Garden path edging

Updated February 21, 2017

Edging keeps a loose-fill garden path neat. Edging material can tie design elements from your home -- brick, wood or stone -- into the landscape or be strictly utilitarian. The type of edging you choose for your mulch or gravel garden path will depend not only on your budget, but also on the shape of the path. Treated timber or brick can be used to keep straight paths in check, while small pieces of stone or flexible plastic, wood or metal edging can be used for curving paths. Whichever material you choose to edge your path, preparation and installation is similar.

Cut into the soil with your flat-back spade at the division between the turf and the path at least 2.5 cm (1 inch) deeper than the bed of your path, which should be about 15 cm (6 inches) deep. Put your shovel in with its back at the turf and push straight down to make a flat edge.

Make the same cut all the way down the length of both sides of the path.

Cut a channel with your flat-edge shovel to match the depth of your edging material, approximately 5 cm (2 inches) away from and parallel to the first set of cuts, if using bricks, stone or landscape timber, and dig it out so the bottom of the trench is relatively flat. If you are using plastic edging, push your shovel forward from the first edge cut to open a V-shaped trench.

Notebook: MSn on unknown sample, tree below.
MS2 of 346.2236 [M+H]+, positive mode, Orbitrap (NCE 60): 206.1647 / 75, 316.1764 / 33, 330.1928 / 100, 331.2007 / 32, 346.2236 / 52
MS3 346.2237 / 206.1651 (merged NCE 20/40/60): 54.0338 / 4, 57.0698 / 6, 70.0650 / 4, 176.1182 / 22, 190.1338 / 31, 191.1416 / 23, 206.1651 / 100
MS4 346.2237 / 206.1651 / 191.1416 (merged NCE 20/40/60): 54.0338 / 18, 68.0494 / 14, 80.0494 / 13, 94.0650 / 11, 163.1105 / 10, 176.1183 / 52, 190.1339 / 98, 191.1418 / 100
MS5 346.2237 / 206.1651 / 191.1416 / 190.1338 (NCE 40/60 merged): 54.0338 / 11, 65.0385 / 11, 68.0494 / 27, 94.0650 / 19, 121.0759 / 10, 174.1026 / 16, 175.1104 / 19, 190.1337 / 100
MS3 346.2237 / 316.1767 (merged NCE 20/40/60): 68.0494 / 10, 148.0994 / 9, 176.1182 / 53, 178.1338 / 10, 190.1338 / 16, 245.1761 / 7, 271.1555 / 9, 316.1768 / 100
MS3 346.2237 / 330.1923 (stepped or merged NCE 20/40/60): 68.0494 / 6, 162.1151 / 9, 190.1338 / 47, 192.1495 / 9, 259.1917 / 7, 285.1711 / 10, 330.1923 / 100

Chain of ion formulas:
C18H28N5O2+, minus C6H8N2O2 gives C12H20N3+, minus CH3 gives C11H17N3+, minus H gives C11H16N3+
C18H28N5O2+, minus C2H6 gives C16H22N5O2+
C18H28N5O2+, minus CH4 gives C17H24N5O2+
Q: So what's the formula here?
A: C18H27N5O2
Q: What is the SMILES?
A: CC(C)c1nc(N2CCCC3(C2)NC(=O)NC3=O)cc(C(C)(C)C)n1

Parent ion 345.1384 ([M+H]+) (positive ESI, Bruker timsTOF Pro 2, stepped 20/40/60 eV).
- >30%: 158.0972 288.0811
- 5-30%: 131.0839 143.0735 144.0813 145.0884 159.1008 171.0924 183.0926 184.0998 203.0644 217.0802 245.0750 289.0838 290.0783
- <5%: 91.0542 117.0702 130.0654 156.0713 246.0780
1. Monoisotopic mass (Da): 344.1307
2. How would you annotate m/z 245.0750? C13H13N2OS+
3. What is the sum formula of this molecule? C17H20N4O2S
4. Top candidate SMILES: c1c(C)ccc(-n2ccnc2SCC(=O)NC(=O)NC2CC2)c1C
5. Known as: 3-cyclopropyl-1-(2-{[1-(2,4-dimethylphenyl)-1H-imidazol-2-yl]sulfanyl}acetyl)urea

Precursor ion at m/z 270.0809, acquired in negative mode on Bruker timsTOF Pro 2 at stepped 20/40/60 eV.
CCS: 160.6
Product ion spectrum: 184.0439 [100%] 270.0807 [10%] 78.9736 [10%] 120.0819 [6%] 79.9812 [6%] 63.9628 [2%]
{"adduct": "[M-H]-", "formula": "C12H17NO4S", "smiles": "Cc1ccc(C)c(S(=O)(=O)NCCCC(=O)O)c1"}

Fit your edging material into the trenches on each side of the path. Stone, brick or timber should be lined up so joints are touching or positioned as closely as possible. Push plastic edging down into the trench. The tops of all types of edging should be aligned with or an inch above the surface of the grass.

Drive in 20 to 25 cm (8 to 10 inch) metal timber spikes with a hammer every few feet along the length of plastic or wooden edging. Butt the spikes up against the edging material on the path side to hold the edging in place against the turf. Drive the top of the spike in so it rests at least 2.5 cm (1 inch) below the surface of the filled path. Install extra spikes along any curves in plastic edging.

Backfill soil with your spade along the base of edging material so it is secure in its channel. Fill the path with your chosen material until it is about 2.5 cm (1 inch) below the top of the edging material.


Standard homeowner-grade plastic edging is 7.5 to 10 cm (3 to 5 inches) deep. Commercial-grade edging, which is 15 to 20 cm (6 to 8 inches) deep, is recommended by the Sustainable Urban Landscape Information Series, as it stands up better to changes in weather and other harsh conditions.


Timber or plastic edging that is not staked may move out of place over time due to frost heaving.

Things You'll Need

  • Spade
  • Flat-back shovel
  • Brick, stone, treated lumber or black plastic edging
  • 20 to 25 cm (8 to 10 inch) timber stakes
  • Hammer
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About the Author

Patricia Hamilton Reed has written professionally since 1987. Reed was editor of the "Grand Ledge Independent" weekly newspaper and a Capitol Hill reporter for the national newsletter "Corporate & Foundation Grants Alert." She has a Bachelor of Arts in journalism from Michigan State University, is an avid gardener and volunteers at her local botanical garden.